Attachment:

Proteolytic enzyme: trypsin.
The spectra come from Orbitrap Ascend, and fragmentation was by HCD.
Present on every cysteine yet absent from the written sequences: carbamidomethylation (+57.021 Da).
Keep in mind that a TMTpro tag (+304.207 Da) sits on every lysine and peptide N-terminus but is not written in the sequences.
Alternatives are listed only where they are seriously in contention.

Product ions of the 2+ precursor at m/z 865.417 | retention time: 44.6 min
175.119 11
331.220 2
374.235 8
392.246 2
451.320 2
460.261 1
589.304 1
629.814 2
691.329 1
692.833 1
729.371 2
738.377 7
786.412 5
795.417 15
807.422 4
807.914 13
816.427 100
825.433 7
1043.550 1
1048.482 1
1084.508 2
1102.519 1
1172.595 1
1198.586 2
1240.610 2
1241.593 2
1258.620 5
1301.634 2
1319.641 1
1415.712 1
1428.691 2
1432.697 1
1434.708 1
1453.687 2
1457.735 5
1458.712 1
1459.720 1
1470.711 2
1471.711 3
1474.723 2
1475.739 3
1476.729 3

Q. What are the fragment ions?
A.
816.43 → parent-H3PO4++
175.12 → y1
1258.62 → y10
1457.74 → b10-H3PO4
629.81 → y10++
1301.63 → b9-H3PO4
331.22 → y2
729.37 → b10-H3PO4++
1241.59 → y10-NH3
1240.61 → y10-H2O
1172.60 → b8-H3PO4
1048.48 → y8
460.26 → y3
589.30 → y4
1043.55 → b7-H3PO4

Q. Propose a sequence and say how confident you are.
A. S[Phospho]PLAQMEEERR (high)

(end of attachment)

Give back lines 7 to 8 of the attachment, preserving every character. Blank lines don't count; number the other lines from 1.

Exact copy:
175.119 11
331.220 2